EDEN PRAIRIE, Minn. (AP) Blair Walsh finished getting dressed in front of his locker, slipped a cap on backward and took a deep breath before turning to the reporters gathered around him.
''OK,'' Walsh said, perhaps as much to himself as anyone else. ''Let's do this.''
Coming off of a game in which he went 0 for 3 on field goals and missed an extra point, Walsh knew the questions weren't going to be easy. With only two games remaining in the preseason before the Minnesota Vikings opener at San Francisco on Sept. 14, working through a slump that has carried over from last season may not be easy, either.
Walsh is 2 for 6 on field goals through the first three games of the exhibition season and does not seem to be kicking with the comfort and security that should come with the four-year contract extension that he signed in training camp. The Vikings gave him $5.25 million guaranteed in that contract, a big vote of confidence that Walsh can regain the form that made him a Pro Bowl kicker as a rookie in 2012.
The game against Oakland on Saturday night, which was suspended for an hour due to lightning strikes, presented difficult weather conditions with high winds and heavy rain throughout the night. Walsh missed field goals of 35, 38 and 49 yards, at one point drawing a stern look from coach Mike Zimmer as he trotted back to the sideline.
After reviewing the video, Walsh said on Monday that he identified a problem with his mechanics that can be addressed.
''I wasn't swinging straight down where I wanted to aim,'' Walsh said. ''So if you're aiming at a certain point, I wasn't aiming toward that point. I'll correct that in the future.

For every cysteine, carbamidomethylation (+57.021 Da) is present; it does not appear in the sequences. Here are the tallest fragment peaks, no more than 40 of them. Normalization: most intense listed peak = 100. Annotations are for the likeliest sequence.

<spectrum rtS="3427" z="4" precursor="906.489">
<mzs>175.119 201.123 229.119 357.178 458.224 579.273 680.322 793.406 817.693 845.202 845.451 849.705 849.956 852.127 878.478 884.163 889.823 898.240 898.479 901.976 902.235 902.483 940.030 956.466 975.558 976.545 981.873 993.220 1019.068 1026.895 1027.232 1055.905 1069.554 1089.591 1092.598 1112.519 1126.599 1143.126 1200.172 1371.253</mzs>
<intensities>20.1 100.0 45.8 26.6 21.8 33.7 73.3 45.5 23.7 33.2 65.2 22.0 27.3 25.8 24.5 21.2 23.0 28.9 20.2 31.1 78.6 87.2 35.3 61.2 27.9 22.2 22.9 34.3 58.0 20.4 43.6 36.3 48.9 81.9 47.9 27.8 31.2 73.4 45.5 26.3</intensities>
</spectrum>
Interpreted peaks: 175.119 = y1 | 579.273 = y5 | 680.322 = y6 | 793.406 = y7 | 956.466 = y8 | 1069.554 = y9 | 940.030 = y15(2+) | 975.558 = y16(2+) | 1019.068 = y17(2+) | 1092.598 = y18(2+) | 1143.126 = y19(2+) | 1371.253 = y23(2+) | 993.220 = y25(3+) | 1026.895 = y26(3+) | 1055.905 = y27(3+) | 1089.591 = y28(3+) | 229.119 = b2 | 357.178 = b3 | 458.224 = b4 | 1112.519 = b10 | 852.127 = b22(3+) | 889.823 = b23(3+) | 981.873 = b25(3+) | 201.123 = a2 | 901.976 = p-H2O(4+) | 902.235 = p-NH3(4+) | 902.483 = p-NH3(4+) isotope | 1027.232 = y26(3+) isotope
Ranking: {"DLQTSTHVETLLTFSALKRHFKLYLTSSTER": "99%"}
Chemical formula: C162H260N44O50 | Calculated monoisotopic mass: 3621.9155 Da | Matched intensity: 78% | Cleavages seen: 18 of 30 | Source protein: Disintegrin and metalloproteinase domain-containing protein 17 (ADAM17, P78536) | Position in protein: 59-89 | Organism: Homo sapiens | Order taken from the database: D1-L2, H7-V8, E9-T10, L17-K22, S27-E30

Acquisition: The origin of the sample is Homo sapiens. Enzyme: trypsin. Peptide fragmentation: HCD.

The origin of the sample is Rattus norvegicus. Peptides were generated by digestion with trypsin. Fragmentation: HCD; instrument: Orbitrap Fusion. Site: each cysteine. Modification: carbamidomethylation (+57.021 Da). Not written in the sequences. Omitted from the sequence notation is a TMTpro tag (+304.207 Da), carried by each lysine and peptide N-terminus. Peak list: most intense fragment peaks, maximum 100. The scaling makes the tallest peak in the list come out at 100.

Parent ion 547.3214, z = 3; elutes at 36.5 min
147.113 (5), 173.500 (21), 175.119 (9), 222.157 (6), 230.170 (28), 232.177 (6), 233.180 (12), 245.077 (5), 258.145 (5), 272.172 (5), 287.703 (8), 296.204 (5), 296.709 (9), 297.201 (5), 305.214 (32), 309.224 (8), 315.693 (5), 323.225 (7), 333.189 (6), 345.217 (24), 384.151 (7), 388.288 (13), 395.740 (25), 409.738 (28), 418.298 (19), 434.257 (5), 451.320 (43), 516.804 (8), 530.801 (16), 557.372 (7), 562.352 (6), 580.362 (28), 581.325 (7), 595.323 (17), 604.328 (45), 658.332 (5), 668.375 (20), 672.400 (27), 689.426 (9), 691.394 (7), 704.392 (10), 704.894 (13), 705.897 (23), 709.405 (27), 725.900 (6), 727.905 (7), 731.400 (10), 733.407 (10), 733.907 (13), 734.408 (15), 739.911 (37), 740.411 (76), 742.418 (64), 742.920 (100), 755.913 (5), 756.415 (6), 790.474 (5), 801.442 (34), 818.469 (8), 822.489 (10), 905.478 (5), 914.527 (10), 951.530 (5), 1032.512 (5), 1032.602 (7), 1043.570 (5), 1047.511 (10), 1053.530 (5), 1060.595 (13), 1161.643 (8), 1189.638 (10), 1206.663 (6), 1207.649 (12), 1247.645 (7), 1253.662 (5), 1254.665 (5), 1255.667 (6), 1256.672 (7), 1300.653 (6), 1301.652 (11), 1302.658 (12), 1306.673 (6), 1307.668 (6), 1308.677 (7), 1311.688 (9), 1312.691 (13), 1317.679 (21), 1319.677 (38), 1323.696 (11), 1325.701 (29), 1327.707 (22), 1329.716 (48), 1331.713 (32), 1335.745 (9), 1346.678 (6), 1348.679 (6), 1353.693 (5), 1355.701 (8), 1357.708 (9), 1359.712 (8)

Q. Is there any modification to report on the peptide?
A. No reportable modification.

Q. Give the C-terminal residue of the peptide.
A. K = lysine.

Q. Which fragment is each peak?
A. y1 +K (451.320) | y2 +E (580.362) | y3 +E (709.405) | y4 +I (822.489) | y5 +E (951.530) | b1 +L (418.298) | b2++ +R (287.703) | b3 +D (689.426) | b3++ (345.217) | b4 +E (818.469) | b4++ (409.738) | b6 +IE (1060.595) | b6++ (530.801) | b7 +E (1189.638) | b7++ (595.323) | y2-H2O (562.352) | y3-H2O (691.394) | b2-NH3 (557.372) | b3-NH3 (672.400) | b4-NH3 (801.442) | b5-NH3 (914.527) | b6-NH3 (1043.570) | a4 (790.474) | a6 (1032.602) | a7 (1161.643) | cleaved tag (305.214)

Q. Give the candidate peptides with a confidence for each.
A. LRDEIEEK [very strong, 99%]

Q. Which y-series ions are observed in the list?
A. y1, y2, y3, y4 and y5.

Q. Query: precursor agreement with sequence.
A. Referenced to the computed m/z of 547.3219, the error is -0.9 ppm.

''That's why it's preseason. You need to be consistent and do well, but at the end of the day, I'm glad this was in the preseason and not the regular season.''
Walsh is well-versed in regular season struggles as well.
Last year he missed five of six field goals during a two-week stretch in December, a skid that dropped his percentage to .710, easily the worst in the league. He made his final four kicks of the year over the last two games of the season to finish with a .743 percentage, which was still good for last place.
Walsh also struggled as a senior at Georgia, going 21 of 35.
Both times, Vikings special teams coordinator Mike Priefer has been able to identify hiccups in Walsh's form, calm the kicker and get him going. The Vikings invested a sixth-round pick in Walsh even after his shaky senior season with the Bulldogs, and the strong-legged rookie rewarded them by making 92 percent of his kicks, including a record 10 for 10 on tries of 50 yards or longer.
Zimmer said he was concerned by Walsh's performance and thought he rushed one of the tries on Saturday night.
And Walsh's ability to pull himself out of the funks that can cause kickers to fall off the map certainly factored into the Vikings' decision to offer him a long-term extension.
''It's not my first rodeo in that area. I've been through a slump here or there,'' Walsh said. ''It's part of being a pro. You have to bounce back and you have to just put it behind you. You're here for a reason and they keep you here for a reason. You have to remember that.''
But the lack of consistency also has to be concerning. Walsh's latest stumble is his third in the last five years.
Walsh will try to work through the kinks over the last two weeks while also breaking in a new long snapper. The Vikings cut 12-year veteran Cullen Loeffler on Monday, saying goodbye to the longest-tenured player on the team. Kevin McDermott beat him out this preseason.
''These types of decisions are the hardest part of our jobs,'' Vikings GM Rick Spielman said in a statement issued by the team. ''Cullen was outstanding in the community and on the field for the Vikings. He handled his business with class and his impact in the locker room and on the franchise was second to none. We wish him the best in the future.''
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